By now, most design professionals in Chicago are aware that we are in the process of implementing a new Chicago Building Code (Title 14B), based on the 2018 International Building Code (IBC). However, what you might not realize is that this also brings a new Rehabilitation Code (Title 14R) based on the 2018 International Existing Building Code (IEBC). To avoid confusion, it is also important to note that there is another new section entitled Chicago Minimum Requirements for Existing Buildings (Title 14X). This is not based on the IEBC and is more analogous to a property maintenance code. While these codes may be used today for new permit applications, they will become mandatory on August 1, 2020.
So, What is the Rehabilitation Code?
The Rehabilitation Code provides minimum standards to repair, reconfigure, and reuse existing buildings. It is understood that a significant number of existing buildings do not comply with the requirements for new construction, particularly in cities like Chicago filled with unique architectural styles. The process of upgrading existing building features to meet new code requirements may exceed the value of the building or present physical limitations. The Rehabilitation Code allows for the regulation of work on existing buildings to maintain or improve overall code compliance and safety. With a few exceptions regarding accessibility and hazardous materials (lead, asbestos, etc.), repairs to damage or for maintenance purposes cannot make a building less compliant, but do not trigger increased compliance either.
What’s New for 2020?
Today, there are more options in the Rehabilitation Code. For all work that exceeds the definition of repair, the Rehabilitation Code allows for three different compliance methods illustrated below:
What’s the catch?
Each method above has its tradeoffs, so as design professionals you will need to decide what is best for your project. Only one method can be implemented, and it must be followed by all members of the design team.
The Prescriptive Compliance Method is straightforward and largely entails following the Building Code requirements for a new building. However, there may be times that this is logistically challenging or that a prescriptive solution is cost-prohibitive.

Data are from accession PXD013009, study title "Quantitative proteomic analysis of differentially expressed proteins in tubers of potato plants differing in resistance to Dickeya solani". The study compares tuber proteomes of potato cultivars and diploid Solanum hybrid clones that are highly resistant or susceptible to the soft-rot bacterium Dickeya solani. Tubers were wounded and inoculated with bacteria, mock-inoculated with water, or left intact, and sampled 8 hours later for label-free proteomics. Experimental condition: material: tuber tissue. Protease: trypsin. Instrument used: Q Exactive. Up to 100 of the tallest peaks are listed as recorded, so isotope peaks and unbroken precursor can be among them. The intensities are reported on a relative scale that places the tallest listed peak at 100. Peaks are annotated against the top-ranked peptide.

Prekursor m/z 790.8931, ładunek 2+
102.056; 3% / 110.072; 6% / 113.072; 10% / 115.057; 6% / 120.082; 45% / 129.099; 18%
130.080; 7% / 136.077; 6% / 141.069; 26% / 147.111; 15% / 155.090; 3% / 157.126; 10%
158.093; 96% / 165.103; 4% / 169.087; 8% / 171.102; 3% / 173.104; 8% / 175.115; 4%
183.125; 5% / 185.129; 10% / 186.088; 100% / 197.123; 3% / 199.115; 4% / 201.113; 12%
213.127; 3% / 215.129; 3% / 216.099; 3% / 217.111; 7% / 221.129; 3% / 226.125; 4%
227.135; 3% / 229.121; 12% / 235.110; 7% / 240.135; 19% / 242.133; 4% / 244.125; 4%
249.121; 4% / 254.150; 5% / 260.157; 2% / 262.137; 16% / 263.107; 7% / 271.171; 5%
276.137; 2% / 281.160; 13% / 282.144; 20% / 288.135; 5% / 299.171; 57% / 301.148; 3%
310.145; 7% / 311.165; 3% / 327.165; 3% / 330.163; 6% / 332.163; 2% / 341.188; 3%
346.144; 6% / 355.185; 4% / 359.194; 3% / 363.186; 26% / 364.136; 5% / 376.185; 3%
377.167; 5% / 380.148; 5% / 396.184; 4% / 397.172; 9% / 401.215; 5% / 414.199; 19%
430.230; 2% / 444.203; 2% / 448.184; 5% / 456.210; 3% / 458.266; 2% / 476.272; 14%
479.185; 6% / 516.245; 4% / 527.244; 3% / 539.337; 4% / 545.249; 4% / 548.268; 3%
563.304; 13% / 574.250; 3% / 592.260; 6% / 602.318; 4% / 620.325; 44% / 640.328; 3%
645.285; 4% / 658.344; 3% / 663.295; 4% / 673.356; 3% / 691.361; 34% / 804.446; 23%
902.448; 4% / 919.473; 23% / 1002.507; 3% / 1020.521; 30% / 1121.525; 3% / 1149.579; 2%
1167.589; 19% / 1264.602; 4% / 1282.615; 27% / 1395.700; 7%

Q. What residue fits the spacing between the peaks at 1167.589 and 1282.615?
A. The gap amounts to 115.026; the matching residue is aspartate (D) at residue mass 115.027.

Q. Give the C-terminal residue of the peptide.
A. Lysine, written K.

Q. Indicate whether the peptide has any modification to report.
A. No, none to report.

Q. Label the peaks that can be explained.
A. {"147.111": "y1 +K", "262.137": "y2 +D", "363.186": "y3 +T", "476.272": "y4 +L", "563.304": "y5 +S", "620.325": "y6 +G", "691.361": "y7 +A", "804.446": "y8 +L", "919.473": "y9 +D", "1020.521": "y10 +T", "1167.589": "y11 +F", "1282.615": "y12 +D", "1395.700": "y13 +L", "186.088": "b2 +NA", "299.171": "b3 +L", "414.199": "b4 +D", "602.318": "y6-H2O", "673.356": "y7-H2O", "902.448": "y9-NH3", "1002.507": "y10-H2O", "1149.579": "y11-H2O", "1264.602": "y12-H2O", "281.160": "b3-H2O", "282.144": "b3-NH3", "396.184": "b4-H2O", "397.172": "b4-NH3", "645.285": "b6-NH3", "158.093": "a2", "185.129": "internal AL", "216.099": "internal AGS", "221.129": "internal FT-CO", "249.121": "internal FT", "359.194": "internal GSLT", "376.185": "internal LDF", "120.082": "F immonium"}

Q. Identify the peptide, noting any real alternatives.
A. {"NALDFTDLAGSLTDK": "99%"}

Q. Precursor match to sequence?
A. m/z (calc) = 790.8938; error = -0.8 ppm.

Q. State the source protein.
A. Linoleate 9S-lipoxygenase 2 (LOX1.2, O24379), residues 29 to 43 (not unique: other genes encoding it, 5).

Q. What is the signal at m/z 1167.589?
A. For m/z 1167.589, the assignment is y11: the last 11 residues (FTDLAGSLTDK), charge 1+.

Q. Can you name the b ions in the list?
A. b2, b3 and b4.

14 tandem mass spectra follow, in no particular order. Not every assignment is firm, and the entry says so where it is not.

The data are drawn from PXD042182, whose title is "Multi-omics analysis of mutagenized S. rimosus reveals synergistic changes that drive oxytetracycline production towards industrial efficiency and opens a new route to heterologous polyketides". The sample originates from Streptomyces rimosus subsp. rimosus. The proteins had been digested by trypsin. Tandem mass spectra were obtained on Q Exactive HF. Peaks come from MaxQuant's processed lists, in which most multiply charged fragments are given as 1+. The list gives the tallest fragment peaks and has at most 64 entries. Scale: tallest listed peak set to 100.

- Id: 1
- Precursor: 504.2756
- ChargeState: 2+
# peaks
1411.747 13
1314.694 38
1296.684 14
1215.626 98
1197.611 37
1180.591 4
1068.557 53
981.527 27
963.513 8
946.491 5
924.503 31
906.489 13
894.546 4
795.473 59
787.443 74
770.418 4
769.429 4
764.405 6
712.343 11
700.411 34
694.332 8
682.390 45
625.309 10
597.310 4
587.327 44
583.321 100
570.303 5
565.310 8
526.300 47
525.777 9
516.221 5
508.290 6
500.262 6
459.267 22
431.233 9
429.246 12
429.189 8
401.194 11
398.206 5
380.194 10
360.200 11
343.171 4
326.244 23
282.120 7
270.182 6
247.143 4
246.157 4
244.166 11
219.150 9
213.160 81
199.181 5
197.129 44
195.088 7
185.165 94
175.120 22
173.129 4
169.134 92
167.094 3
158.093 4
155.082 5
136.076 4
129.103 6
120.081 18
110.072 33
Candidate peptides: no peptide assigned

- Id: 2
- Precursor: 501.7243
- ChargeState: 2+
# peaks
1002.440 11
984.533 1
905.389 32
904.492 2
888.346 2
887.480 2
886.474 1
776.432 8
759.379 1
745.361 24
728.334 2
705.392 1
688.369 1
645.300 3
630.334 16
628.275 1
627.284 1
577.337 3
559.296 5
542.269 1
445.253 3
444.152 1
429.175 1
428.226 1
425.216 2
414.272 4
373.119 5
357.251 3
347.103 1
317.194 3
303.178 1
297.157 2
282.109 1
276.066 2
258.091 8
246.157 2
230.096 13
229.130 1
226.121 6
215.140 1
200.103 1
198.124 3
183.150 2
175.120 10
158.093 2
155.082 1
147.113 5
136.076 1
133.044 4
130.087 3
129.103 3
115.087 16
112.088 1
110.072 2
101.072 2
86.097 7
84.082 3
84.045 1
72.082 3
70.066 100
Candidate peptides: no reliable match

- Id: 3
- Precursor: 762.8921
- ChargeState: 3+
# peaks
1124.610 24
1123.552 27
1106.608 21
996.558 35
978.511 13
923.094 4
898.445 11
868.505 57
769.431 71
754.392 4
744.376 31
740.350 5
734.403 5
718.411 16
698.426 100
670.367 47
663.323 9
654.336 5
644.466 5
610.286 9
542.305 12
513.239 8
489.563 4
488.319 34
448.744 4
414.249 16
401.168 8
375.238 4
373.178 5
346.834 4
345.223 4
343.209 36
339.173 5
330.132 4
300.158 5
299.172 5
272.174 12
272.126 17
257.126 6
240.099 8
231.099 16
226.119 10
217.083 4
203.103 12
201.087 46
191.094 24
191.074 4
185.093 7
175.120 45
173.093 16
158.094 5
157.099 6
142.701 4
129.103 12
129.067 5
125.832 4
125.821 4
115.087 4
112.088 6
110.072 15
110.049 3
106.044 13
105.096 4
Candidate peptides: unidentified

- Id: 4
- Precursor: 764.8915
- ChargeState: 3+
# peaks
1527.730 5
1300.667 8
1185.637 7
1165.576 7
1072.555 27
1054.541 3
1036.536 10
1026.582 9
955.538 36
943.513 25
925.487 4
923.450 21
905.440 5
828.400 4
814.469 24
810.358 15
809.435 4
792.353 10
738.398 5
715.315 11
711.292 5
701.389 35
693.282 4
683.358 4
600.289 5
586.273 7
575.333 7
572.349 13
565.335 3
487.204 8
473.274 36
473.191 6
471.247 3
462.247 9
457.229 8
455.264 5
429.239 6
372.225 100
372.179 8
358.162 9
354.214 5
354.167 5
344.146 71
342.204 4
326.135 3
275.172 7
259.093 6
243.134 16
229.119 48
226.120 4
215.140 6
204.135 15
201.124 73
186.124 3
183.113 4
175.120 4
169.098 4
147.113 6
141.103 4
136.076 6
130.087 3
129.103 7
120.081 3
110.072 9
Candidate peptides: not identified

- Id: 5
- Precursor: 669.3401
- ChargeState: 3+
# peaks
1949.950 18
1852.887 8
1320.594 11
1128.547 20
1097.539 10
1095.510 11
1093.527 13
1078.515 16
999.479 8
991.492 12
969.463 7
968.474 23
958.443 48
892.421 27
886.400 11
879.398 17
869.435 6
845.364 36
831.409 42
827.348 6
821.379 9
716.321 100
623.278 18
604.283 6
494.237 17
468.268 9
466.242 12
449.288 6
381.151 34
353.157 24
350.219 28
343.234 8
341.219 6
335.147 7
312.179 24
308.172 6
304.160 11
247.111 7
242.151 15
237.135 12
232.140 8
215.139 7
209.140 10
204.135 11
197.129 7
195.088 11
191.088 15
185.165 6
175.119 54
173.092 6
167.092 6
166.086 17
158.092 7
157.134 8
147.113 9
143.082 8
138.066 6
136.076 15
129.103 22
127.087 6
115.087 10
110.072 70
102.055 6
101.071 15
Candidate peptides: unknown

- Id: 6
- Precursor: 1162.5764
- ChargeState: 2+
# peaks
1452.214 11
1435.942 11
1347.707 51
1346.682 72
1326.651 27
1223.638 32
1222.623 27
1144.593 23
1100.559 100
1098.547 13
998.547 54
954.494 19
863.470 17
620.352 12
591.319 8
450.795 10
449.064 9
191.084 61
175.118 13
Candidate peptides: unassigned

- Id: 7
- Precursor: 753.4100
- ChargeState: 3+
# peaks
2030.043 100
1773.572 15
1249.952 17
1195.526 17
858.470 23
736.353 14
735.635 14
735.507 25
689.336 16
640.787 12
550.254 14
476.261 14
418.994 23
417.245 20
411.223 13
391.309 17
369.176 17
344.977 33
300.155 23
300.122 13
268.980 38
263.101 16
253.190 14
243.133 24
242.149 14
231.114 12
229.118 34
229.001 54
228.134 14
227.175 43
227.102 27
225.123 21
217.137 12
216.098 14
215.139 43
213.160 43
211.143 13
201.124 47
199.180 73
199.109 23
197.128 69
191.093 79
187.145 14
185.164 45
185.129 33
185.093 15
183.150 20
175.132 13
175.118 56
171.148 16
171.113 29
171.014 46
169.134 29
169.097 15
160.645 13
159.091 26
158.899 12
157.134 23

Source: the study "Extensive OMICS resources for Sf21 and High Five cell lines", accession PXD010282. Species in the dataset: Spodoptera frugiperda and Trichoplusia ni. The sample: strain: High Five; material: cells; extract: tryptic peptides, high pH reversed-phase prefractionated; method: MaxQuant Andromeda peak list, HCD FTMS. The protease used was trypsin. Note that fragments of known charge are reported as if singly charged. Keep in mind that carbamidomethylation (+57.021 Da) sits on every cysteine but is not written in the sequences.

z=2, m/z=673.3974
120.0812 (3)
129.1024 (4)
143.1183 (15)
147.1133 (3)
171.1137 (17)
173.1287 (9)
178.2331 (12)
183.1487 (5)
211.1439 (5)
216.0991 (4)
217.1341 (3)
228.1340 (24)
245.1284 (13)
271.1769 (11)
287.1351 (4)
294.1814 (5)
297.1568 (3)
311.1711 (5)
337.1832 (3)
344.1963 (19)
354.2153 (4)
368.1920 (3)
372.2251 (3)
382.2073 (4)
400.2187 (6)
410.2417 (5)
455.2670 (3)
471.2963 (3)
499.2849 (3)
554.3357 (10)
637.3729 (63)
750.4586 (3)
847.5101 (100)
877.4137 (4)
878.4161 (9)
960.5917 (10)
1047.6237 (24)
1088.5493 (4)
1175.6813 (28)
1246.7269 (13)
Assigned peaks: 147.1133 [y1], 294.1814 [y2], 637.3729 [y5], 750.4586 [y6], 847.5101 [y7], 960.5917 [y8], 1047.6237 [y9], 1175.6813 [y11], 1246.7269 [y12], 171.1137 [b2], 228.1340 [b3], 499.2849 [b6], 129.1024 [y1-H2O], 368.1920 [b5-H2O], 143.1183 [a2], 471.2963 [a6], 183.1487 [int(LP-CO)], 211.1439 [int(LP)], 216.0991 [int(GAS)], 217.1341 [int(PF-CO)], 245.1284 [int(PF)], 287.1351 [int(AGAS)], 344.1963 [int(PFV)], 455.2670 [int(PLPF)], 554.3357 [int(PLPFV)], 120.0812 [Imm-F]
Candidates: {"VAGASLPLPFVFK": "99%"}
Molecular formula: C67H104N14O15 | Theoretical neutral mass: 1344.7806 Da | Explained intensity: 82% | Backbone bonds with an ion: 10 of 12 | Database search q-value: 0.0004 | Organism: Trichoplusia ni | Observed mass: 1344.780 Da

The Work Area Compliance Method is a metered approach, where the requirements grow along with the scope. The requirements are generally only applied within the work area; therefore, the work area must be clearly illustrated and tabulated on the plans. The work is classified as Alteration Level 1, 2, or 3, Change of Occupancy, Addition, or Historical Building. Each classification has different requirements and exceptions but does not require the complete Building Code requirements of the prescriptive method.
The Performance Compliance Method is a point-based system, which indexes and requires a minimum score for safety features across three categories: fire safety, means of egress, and general safety. This method can be used to demonstrate alternative methods to achieve an equivalent level of building safety. While it may provide the most design flexibility or cost-effectiveness, this approach requires a very thorough evaluation of the existing building by the design professional. The other ‘catch’ with this method is important and should not be overlooked – the report must be approved before a building permit application can be processed. Furthermore, the building official can refer the report to the Committee on Standards and Tests. To preempt these potential delays, it is vital to engage the Department of Buildings before performing the evaluation.
The Rehabilitation Code goes into full effect in August and requires that each rehab project follow one of the above methods. As a member of the Fire Protection & Life Safety Technical Working Group, our author Amanda participated in the rewriting of the code and has a deep understanding of how and when to use each compliance method. For more information, you can reach out to her at email@example.com.